BRUSSELS - World powers pushed for sweeping financial reforms to prevent another crisis Thursday, with EU leaders set to join Washington in calling for tough new controls despite British reservations.
A day after US President Barack Obama's administration unveiled a shake-up of US financial regulation, EU leaders are to approve steps to set up three new pan-European authorities to oversee banks, insurers and securities firms.
While existing national regulators would continue to oversee their financial sectors, the new authorities would coordinate across borders and potentially tell a national watchdog what to do if it falls out of line with EU rules.
London, one of the biggest financial markets in the world, fears however that the new authorities would be able to order governments to carry out costly bailouts of financial groups with taxpayer cash.
"We have to ensure strong, effective regulators at a national level -- and retain the vital link between home regulators and national government," British finance minister Alistair Darling said Wednesday in London.
Britain is not alone in its reservations on yielding regulatory powers to EU authorities with Slovenia, Slovakia and Romania also uneasy, diplomats said.
In light of such concerns, the leaders are likely to leave open the question of whether the new authorities will be able to overrule national financial sector regulators until more precise plans can be made in early autumn.
Britain, which is not part of the 16-nation eurozone, also has qualms about plans for a new "European Systemic Risk Board," to be chaired by the president of the European Central Bank.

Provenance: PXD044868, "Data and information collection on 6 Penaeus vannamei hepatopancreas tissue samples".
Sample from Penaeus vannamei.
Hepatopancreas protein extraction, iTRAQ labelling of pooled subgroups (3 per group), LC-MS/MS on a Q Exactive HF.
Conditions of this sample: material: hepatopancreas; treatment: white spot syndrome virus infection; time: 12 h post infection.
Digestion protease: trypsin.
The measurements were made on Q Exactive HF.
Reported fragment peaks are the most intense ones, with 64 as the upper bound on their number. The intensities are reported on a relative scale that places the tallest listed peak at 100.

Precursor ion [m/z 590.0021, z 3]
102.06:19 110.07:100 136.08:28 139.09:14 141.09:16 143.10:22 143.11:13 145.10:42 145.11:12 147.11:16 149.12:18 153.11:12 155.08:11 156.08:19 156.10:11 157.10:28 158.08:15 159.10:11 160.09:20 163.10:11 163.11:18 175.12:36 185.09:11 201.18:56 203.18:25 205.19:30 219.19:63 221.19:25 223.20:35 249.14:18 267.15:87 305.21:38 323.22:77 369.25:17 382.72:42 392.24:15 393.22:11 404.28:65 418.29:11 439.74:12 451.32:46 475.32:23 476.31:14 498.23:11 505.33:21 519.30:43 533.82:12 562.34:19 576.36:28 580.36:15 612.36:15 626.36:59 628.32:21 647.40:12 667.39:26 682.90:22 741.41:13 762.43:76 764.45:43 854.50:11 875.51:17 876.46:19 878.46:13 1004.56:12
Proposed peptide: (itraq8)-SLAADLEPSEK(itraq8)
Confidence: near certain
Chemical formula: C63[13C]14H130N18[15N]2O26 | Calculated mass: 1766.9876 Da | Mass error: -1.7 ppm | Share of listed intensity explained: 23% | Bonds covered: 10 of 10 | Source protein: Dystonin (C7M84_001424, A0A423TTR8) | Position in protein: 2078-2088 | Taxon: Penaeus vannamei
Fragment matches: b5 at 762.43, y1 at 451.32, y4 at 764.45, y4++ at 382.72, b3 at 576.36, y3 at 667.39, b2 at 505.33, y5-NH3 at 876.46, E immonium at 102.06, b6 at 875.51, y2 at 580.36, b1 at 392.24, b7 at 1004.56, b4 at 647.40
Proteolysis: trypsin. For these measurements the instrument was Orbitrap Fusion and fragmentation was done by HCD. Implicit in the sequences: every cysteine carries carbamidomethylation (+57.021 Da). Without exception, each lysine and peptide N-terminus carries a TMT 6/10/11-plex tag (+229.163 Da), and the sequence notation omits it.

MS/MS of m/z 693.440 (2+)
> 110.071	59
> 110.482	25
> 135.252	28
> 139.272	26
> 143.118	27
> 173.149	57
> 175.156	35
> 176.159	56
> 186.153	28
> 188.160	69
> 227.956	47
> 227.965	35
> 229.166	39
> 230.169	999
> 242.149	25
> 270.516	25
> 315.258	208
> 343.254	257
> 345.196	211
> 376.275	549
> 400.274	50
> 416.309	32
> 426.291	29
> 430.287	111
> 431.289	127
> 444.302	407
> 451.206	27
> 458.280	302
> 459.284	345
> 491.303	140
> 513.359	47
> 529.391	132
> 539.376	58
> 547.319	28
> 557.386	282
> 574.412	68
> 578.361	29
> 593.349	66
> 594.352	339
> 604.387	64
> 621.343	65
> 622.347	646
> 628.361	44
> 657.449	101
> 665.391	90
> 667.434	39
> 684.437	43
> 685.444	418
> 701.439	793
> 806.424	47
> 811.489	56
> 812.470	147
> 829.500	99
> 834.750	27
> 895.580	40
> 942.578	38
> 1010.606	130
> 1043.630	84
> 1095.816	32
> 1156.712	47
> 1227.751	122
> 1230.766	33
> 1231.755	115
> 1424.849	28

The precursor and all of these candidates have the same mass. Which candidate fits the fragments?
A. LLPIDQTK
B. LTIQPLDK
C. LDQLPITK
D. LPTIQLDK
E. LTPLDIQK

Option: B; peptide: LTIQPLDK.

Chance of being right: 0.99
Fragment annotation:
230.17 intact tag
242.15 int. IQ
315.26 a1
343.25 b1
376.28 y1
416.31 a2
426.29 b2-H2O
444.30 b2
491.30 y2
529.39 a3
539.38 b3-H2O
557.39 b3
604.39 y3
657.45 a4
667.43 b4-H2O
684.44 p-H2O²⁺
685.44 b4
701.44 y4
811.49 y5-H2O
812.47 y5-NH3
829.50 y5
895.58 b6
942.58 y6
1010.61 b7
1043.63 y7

However, diplomats have spoken of the possibility of allowing a non-eurozone central bank governor to chair the watchdog, which would be responsible for monitoring potential risks to stability and recommending further action.
European Commission chief Jose Manuel Barroso acknowledged earlier this week that there was "huge resistance" to the proposals, but insisted that "we have made a lot of progress" towards a reform.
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While proposals to consolidate financial sector regulation in EU bodies have been around for years, governments only started taking them seriously after the crisis last autumn exposed the limits of overseeing big cross-border banks with multiple national regulators.
The EU move comes after Obama proposed on Wednesday what was billed as the most sweeping regulatory overhaul since the 1930s, aiming to stop future meltdowns and purge the finance system of lax oversight, greed and huge debts.
In particular, the US proposals would give the Federal Reserve expanded powers to oversee regulation on all finance firms or banks that pose a significant systemic risk to the wider financial infrastructure.
US Treasury Secretary Timothy Geithner was to testify before the Senate Banking Committee on Thursday to back up the reform drive.
The plans, which still have to be approved by Congress, will inject the US government ever deeper into the financial sector.
As EU leaders focus at the summit on reforming financial sector supervision, concerns are also growing that more needs to be done to tackle massive losses still lurking on the balance sheets of European banks but not yet recognised.
The European Central Bank warned on Monday that eurozone banks might have to take another 283 billion dollars (204 billion euros) in writedowns by the end of 2010, mainly to cover risky loans.
Credit rating agency Standard and Poor's warned on Tuesday that more than half of Europe's biggest banks face the prospect of a downgrade as they struggle to shoulder mounting credit losses.
Meanwhile, Switzerland's central bank on Thursday warned the country's biggest banks were still heavily exposed to risky investments, urging them to bolster their capital base, reduce risk and cut costs.